The Bergman Files: So You Want to Work in Games, Huh?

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[Editor's note: For the next week or so, we'll be running a series of posts from Jason Bergman, senior producer at Bethesda Softworks. Jason's a nice guy and an unique game industry figure because he's worked as a journalist, a publicist and has been on the developer side for a few years now. He'll be gracing Techland with his wit and wisdom about everything from breaking into games to behind-the-scenes glimpses of the making of Fallout: New Vegas. We're super-glad to have him on board and think you'll enjoy his insights.]

Video games! Who doesn’t want to work in video games? It’s cool! You get to work on awesome stuff with awesome people. You get to sit around and play games all day and get paid for it. What’s not to love?

(More on Techland: Fallout: New Vegas Drops the Bomb on Sin City)

And hey, you know what? That’s all true. But there are a few things you should know about working in games if it’s your lifelong dream.

#1: Making games is hard work.

No, really. Making games is very, very hard work. During crunch time, the hours are exceedingly long, the workload is immense, and weekend work isn’t just requested, it’s expected. Most games have a month or two or three of crunch, but some games can have twice that. Yes, there are studios that swear they don’t do crunch time, but they’re rare. Most developers will tell you crunch stories that will turn your hair white. It’s best to suck it up and assume crunch is part of the job. If you can’t handle it, the video game industry might not be for you.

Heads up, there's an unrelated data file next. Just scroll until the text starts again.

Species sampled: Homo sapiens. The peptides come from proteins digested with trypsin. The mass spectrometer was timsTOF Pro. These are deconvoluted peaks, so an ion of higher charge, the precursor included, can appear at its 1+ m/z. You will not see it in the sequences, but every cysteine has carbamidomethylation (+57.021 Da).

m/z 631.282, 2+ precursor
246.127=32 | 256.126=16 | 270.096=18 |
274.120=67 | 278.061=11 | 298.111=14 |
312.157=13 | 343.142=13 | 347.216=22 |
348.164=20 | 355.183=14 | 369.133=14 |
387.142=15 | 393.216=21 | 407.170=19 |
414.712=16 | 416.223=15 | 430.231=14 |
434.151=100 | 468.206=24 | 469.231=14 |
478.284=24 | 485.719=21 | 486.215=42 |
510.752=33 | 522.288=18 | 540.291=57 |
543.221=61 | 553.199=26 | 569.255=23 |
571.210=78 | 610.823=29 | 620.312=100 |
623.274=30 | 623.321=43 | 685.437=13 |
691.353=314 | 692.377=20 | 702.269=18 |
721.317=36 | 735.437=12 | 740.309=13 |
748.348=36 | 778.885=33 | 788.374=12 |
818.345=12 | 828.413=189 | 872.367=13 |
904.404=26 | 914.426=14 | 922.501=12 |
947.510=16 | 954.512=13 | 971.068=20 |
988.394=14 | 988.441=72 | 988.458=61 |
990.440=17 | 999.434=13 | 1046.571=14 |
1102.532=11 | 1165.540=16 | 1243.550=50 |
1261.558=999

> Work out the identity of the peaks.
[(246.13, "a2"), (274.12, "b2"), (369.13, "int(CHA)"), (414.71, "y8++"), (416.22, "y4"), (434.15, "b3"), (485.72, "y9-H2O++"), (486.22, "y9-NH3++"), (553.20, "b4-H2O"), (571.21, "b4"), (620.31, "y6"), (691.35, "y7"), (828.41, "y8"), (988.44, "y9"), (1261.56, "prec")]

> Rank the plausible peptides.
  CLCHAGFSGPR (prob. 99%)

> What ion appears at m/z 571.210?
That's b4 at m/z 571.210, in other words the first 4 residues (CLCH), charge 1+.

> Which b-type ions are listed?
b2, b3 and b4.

(More on Techland: The Playstation and Me: Scott Rohde, Part 1)

#2: They get the least respect, but QA is the backbone of the industry.

Nobody ever plays a game that’s super-polished and thinks, “Wow, <DEVELOPERNAME> has awesome QA testers!” But, the fact is that behind every game is a QA team. And these guys work like madmen, doing the grunt work that absolutely powers the industry and all the games we release.

So what do they do? You know that game you played for six hours? They played it for six months. Or a year. Or more. And they didn’t just play it, they absolutely devoured it. They played every level. Over and over again. They walked up to every texture and examined it. They played it in every language. They started a game and ripped the network cable out of the back to see what would happen. They checked every object from every angle. They put in a memory card (remember those?) to make sure it worked with corrupted data. They plugged four controllers in and tried playing a single player game with the third one. And that’s just for starters. You should see some of the insane test cases we had on Fallout: New Vegas, where every character (but one!) can be killed.

(More on Techland: America’s Top Game Tester: Sony Announces the Cast of Its New Reality Show)

QA is hard, hard work. People assume that QA testers play games all day long, and that’s not entirely untrue, but there’s a lot more to it than that. The hours are long (even by game industry standards) and the pay is entry-level, but boy does it make a difference.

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